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Radon Facts for Virginians From the Virginia Department of Health Indoor Radon Program

by Margaret Henderson

The Virginia Department of Health (VDH) Indoor Radon Program has created a brochure about radon, specific to Virginians. http://www.vdh.virginia.gov/content/uploads/sites/7/2016/01/Radon-Facts-for-Virginians.pdf

Of the 21,000 lung cancer deaths per year in the United States that USEPA states may be associated with exposure to radon, approximately 600 of those deaths occur in Virginia (based on census statistics). Approximately 20 to 25% of Virginia homes may meet or exceed the recommended USEPA action level of 4.0 pCi/L, based on available test results. The radon risk correlates in large part with the local geology. The majority of the state is in Zones 1 and 2, with Zone 1 predicted to have radon levels in excess of 4pCi/L and Zone 2 predicted to have radon levels between 2 and 4 pCi/L. See the map at http://www.vdh.virginia.gov/radiological-health/indoor-radon-program/epa-radon-risk-map-for-virginia/.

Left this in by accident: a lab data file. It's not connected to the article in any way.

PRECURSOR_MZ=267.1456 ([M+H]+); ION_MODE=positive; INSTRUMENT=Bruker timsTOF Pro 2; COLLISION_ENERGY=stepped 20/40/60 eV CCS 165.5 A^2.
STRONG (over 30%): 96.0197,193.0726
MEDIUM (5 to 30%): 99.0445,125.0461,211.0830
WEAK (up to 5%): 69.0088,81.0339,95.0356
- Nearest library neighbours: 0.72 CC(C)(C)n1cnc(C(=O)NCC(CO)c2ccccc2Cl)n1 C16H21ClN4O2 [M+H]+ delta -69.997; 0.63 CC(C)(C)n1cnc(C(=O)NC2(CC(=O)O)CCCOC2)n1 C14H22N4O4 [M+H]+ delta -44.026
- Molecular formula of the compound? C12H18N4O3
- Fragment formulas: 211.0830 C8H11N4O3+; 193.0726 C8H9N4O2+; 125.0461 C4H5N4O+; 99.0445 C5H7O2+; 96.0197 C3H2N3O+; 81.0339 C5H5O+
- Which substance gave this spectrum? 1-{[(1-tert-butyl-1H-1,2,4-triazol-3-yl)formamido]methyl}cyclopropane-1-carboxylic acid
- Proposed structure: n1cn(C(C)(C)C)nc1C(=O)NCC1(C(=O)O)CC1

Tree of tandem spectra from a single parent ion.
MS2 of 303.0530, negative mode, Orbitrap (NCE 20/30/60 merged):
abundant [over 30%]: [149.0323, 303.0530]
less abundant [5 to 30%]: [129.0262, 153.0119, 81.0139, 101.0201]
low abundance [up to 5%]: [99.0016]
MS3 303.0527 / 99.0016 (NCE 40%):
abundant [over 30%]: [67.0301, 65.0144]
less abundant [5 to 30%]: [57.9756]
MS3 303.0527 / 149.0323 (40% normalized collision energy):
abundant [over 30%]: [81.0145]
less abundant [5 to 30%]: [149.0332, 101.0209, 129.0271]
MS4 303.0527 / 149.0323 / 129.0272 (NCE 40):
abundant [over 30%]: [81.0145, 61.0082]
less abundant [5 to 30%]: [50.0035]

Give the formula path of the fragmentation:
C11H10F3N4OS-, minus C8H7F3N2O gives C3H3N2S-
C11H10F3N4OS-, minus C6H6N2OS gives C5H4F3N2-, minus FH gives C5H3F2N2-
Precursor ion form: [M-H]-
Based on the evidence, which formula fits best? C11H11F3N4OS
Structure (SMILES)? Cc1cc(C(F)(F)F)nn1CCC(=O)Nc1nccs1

The brochure for Virginians discusses the action level recommended by VDH (and USEPA) of 4pCi/L. Testing instructions for seasonal variations are explained, recommending testing with a short-term (3-7 day) test between late October and early May. Testing in winter will probably result in higher results and the spring and fall periods are closer to annual average, the brochure clarifies. The VDH recommends avoiding testing in three circumstances:
• summertime;
• during periods of heavy precipitation; and
• during periods of high sustained winds.

How radon gets into the home and what can be done about mitigating high levels is explained. A reference to lists of certified testers and mitigators are provided.

For more information, contact:
VDH Radon Coordinator
Indoor Radon Program
Ryan Paris, Radon Coordinator
General number: (804) 864-8161
Email: Ryan.Paris@vdh.virginia.gov